Miranda Lambert's "Gunpowder" Has Personal History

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Miranda Lambert photo courtesy of frontpagepublicity.com.


February 4, 2008 — Miranda Lambert's new single, "Gunpowder & Lead," has a lyrical thread that's similar to a couple of other songs from country music's last 15 years: the Dixie Chicks' "Goodbye Earl" and Martina McBride's "Independence Day." But "Gunpowder" also has a connection to Miranda's personal history.

"The song is actually about waiting for a husband to get out of jail so she can shoot him," Miranda told Dial-Global. "But it came from a real place in my life. When I was 14 years old, my parents took in abused women and children. I had to share my room with a mom and daughter. And my brother had to share with two brothers, and their mom lived downstairs, and it was a three-bedroom house. It really has a meaning to me."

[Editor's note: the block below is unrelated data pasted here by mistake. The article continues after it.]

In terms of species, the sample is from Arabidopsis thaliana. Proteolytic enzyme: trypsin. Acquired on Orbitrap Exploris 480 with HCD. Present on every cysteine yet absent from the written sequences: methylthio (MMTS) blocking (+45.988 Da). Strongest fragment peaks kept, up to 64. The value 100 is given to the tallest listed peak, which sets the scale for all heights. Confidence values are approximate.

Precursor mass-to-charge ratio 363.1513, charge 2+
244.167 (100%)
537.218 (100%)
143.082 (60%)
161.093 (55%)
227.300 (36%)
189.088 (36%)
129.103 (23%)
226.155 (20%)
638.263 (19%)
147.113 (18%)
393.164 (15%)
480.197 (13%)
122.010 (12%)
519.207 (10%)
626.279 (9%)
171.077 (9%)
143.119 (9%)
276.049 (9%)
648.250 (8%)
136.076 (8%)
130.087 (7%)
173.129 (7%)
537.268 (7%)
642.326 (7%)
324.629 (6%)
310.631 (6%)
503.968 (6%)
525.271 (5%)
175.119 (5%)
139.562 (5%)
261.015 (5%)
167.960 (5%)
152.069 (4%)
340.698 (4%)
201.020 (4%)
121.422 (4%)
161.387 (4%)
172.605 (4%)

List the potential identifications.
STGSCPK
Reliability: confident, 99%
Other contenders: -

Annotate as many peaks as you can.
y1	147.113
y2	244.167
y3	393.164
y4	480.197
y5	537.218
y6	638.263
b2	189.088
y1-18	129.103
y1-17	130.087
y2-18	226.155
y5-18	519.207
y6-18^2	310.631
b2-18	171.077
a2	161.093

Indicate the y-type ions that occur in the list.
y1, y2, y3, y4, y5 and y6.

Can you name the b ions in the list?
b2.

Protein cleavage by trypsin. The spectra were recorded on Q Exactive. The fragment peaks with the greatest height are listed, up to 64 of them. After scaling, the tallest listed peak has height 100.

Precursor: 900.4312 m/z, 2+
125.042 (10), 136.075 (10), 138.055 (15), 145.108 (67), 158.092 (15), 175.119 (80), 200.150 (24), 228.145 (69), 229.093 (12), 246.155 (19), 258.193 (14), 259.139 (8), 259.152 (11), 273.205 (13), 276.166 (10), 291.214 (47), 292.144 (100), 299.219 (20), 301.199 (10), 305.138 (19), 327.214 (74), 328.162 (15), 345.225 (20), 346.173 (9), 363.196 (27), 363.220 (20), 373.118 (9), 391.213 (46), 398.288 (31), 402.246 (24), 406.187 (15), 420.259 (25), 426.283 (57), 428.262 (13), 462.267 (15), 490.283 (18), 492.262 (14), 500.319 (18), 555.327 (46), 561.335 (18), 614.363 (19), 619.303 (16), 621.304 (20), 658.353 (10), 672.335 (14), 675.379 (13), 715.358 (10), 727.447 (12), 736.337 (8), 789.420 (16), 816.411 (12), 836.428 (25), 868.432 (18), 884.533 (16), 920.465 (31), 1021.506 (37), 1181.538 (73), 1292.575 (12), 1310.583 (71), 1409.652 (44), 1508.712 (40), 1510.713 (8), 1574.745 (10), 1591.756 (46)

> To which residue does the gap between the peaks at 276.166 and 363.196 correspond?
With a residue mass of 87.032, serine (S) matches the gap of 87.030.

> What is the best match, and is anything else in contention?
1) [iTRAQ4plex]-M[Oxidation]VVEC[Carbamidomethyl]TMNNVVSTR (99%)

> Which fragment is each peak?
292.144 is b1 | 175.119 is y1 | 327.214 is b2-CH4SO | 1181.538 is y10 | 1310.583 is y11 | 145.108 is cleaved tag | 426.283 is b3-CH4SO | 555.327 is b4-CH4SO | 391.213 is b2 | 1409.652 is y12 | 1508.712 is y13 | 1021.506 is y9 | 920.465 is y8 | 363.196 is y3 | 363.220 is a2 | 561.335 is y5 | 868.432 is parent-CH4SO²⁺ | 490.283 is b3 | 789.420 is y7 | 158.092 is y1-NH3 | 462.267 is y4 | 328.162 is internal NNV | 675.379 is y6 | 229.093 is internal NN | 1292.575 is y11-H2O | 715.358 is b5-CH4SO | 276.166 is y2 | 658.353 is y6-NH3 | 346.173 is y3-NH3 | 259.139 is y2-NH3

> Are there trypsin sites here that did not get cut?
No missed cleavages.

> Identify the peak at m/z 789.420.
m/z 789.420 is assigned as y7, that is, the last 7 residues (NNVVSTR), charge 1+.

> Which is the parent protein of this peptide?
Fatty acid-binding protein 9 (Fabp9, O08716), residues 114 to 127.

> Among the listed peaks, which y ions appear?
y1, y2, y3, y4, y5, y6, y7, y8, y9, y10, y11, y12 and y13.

"Gunpowder & Lead" came in at No. 15 among the top singles of last year in the eighth annual Country Music Critics' Poll, conducted by The Nashville Scene. Miranda also hit the list with "Famous In A Small Town," at No. 1; and "Crazy Ex-Girlfriend," No. 12.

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